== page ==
Did you know: The Romans were the first recorded "French" toasters
Did you know: The Romans were the first recorded "French" toasters
Image: 123RF / margouillat

You might think French toast is a trifling matter but I’d like to persuade you otherwise. The big thing with food (and life in general) right now is the extremely tricky act of Not Wasting. Most households have bread in them and much of it gets chucked out. This we know. So, a dish which uses leftover bread is a most magnificent thing. And it’s especially magical when its starting point is so humble.

French toast is certainly a modest sort of dish, being created from leftovers and all. Like French kissing, but unlike French knickers, it doesn’t actually owe its invention to the French. The Romans were the first recorded toasters. They tore bread into pieces before soaking it in a milk-egg mix, fried it in olive oil, and poured honey over it. Quite a posh Roman’s leftovers, really.

Apicius, who recorded the recipe, asks for further luxury in that the crusts should be cut off. Bit wasteful, eh? The French names pain perdu or “lost bread”, and the German arme ritter, the same as the English “poor knights”, point more to austerity and make-do. But nowadays the trend – doubtless fuelled by Instagram and bloggers – is towards eggy bread with very lofty ambitions, more in keeping with the Romans.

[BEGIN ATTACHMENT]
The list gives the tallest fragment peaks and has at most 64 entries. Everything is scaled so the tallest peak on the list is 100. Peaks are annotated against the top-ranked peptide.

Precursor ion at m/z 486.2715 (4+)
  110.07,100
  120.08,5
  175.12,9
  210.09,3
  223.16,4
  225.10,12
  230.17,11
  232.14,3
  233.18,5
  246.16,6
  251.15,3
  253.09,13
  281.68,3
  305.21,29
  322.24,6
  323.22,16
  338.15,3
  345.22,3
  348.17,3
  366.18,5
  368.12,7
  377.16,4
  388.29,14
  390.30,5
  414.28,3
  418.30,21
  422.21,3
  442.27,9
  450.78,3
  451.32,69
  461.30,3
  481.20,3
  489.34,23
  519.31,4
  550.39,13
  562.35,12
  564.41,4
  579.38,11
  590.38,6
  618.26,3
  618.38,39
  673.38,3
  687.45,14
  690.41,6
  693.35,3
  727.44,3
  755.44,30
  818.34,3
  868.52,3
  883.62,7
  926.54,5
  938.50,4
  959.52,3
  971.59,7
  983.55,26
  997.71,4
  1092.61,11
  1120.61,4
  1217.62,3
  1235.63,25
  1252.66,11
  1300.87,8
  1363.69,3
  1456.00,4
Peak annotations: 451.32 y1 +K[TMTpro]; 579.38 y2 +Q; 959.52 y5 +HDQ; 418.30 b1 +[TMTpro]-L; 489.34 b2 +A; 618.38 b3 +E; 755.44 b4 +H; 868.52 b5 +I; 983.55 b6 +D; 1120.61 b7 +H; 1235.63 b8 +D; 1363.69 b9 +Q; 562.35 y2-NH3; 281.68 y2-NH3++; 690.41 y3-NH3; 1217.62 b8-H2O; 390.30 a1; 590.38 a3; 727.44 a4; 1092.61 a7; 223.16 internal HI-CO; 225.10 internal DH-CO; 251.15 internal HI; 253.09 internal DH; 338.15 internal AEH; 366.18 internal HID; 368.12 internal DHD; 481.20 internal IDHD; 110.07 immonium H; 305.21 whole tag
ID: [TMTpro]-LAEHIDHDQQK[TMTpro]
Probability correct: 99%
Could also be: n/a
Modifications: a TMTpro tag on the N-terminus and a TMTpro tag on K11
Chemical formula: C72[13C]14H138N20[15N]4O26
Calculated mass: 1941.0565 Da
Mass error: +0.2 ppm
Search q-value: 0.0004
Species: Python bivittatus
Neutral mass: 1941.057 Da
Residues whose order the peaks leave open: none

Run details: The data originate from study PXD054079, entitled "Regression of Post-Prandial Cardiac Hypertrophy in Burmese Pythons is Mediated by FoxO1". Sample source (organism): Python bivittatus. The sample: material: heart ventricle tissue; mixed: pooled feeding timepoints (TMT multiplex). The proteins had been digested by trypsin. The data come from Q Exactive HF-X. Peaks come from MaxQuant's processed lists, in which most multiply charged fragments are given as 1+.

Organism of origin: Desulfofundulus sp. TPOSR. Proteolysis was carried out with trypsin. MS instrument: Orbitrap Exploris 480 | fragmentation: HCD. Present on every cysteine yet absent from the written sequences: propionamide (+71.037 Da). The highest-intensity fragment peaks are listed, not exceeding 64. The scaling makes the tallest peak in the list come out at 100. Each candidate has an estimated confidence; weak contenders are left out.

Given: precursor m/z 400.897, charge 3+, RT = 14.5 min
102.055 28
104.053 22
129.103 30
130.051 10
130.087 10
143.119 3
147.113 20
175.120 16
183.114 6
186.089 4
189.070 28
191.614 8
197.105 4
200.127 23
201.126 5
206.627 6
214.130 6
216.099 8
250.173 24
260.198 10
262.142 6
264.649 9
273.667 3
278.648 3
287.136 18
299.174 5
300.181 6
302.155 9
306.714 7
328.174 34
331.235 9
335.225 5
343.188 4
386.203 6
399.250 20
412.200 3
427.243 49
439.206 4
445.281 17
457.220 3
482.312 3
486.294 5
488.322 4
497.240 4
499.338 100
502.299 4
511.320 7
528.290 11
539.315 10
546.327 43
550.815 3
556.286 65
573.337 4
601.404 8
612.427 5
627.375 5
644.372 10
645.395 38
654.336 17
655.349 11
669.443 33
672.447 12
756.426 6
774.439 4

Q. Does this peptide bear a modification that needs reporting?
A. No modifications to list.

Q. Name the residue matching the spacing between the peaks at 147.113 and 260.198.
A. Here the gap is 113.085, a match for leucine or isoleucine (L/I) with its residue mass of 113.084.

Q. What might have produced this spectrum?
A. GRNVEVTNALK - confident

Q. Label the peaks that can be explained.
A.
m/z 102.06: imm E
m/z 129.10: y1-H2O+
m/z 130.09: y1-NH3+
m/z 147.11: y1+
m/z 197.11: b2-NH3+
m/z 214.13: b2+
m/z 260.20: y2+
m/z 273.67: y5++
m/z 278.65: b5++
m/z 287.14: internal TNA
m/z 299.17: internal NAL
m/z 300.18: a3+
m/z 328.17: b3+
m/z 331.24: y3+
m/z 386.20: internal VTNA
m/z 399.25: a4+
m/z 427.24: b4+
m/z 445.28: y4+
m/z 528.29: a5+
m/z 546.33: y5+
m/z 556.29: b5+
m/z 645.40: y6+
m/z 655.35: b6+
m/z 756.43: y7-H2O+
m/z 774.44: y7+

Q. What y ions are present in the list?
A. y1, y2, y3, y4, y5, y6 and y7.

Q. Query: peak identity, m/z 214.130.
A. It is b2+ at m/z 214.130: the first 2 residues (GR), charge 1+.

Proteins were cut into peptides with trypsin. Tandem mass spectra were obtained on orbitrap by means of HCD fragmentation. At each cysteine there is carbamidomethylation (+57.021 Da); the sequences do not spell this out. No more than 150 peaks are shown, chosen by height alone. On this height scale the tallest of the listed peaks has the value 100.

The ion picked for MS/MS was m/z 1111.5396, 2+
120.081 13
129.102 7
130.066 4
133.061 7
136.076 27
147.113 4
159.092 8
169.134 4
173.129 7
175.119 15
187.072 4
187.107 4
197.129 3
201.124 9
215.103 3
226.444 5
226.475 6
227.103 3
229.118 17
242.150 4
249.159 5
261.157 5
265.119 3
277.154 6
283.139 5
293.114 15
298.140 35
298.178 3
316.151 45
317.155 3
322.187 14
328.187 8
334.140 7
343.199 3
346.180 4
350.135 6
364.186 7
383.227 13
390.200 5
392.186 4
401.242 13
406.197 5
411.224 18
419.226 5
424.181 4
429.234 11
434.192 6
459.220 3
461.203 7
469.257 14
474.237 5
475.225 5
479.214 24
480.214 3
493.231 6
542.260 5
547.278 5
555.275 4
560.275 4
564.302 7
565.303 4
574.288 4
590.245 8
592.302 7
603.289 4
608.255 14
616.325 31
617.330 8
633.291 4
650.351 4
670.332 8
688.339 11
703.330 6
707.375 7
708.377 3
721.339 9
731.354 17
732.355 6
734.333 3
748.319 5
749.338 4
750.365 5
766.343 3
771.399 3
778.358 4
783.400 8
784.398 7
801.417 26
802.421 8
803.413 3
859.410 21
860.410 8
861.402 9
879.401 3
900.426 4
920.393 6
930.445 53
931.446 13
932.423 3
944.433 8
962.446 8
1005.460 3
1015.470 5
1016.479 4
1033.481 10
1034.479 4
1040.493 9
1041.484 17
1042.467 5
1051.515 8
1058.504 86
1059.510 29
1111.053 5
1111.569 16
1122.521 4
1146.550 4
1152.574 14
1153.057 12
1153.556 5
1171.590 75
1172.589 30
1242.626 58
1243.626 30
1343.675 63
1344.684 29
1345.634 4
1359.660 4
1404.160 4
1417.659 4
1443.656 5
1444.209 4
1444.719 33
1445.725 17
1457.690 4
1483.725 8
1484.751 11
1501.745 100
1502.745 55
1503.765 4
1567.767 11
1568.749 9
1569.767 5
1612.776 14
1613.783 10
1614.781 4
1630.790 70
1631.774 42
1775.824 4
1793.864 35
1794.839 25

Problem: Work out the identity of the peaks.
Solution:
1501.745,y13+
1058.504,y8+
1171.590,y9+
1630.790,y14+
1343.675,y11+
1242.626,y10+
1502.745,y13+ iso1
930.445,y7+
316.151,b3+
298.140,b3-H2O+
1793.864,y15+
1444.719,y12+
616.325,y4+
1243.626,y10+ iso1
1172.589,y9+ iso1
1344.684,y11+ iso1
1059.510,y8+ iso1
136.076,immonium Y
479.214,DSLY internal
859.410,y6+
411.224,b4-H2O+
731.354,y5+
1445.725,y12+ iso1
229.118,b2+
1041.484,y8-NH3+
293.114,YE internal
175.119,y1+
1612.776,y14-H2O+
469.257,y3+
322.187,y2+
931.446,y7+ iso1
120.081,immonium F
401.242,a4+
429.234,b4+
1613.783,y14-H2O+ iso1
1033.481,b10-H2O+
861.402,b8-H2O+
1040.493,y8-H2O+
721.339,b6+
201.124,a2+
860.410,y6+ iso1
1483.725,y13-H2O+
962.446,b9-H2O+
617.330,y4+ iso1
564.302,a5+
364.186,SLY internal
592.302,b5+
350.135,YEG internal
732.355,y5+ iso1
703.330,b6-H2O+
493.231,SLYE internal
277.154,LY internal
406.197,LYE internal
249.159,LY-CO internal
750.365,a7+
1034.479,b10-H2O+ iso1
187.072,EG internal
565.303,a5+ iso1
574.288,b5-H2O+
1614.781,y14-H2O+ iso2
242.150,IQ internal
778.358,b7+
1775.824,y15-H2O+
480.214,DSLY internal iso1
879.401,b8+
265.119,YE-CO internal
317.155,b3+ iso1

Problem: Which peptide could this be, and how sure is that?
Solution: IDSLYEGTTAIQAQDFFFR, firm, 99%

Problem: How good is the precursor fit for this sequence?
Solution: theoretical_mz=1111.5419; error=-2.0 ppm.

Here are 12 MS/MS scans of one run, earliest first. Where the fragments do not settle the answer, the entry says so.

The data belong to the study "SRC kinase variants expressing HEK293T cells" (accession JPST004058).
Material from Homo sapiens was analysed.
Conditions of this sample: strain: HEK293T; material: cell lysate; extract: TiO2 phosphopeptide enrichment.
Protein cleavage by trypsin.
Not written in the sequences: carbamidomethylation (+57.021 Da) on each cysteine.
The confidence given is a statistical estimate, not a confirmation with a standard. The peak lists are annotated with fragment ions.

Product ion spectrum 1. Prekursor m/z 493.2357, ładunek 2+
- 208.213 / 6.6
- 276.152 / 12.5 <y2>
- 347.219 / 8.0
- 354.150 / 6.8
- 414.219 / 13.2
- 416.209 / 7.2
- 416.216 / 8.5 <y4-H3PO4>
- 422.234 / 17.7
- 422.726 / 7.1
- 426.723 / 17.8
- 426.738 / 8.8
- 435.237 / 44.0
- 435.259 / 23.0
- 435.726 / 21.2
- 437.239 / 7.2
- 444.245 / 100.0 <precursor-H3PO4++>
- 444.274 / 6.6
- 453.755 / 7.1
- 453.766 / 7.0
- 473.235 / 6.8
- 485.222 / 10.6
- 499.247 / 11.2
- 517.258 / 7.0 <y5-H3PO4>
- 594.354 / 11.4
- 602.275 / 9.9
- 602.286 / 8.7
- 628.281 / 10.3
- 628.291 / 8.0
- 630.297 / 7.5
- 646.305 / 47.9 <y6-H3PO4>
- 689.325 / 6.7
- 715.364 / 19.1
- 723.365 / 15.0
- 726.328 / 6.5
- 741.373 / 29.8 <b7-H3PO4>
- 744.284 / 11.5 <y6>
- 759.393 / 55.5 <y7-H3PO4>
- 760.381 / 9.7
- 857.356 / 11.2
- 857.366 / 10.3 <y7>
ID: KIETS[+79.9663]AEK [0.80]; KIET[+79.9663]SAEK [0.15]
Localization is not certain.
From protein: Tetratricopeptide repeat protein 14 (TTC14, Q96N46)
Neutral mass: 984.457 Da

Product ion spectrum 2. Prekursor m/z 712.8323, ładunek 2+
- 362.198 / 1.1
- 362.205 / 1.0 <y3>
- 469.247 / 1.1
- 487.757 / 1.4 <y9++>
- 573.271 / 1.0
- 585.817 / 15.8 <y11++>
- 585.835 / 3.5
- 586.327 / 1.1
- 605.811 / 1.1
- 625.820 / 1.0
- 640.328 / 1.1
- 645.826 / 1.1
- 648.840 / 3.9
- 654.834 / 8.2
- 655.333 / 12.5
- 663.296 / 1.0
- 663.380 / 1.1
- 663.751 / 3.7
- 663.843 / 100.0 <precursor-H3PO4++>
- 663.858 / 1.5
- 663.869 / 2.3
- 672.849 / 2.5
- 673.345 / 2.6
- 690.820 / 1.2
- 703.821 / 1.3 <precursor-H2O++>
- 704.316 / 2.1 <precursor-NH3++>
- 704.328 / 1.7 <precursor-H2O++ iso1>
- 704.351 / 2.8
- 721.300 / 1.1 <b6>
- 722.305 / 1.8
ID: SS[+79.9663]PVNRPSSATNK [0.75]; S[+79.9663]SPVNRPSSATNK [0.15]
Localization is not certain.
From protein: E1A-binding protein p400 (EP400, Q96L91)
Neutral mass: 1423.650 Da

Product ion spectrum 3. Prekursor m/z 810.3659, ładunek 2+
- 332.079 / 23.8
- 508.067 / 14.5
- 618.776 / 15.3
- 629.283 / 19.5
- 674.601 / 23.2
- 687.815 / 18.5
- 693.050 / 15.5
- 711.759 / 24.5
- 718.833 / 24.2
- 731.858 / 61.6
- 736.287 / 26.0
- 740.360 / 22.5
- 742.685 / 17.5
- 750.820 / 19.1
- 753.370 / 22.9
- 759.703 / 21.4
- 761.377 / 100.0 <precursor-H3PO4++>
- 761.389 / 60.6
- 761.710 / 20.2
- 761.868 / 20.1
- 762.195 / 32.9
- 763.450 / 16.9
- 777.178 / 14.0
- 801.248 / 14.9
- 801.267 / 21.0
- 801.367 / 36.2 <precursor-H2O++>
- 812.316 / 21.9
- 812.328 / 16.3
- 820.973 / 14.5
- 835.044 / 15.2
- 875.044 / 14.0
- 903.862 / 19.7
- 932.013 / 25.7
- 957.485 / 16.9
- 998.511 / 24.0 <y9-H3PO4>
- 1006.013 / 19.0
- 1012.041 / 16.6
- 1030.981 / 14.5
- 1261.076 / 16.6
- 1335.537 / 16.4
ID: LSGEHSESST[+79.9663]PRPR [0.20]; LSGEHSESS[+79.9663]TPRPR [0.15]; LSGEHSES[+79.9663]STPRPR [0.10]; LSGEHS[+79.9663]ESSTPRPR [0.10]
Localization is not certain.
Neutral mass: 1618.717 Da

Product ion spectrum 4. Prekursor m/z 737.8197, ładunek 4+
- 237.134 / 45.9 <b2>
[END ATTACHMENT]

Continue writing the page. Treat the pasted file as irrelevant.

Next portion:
Indulgent additions and toppings are cool, sure, but going berserk in that department doesn’t help if the basics aren’t right. Follow my suggestions – okay draconian rules – and you might find it’s like eating the dish for the very first time.      


First of all – obvious but usually ignored - the bread you use is the alpha and omega of things. In fact, making French toast is an object lesson in industrial versus real bread. There’s no way you can use industrial loaf here. The added gluten and improver, plus the whipped-in air, always reveal themselves when this kind of bread hits moisture. You’ll be making French mush, not French toast.  A properly made bread, with its strong structure and developed (though not added) gluten, doesn’t dissolve into gloop when soaked. And soaking is what’s needed.

That’s the second big thing. No “dip and go”, please. Never. The bread (which should be sliced thickly) must be left in the egg mix until soaked right through to the centre. I’m talking 10 minutes or more.

Third thing - the egg-milk mix. Only use full-cream milk; around 1 cup to three or four eggs. And if you’re making a sweet version, scenting the mix with cinnamon, nutmeg and vanilla is not the worst idea anyone ever had.

Fourth - and here I part with the Romans, pathetically fond as I am of them – fry in generous butter. Not oil and not margarine. And, no, “butter spread” is not butter, it’s pure evil.

Fry on a low heat until golden-brown and eat posthaste. Rolling in cinnamon-sugar while piping hot creates a French toast doughnut which is utter bliss.     

If exotic toppings are your thing, then check out this recipe. For a great read on lousy supermarket bread check out this article from The Guardian. 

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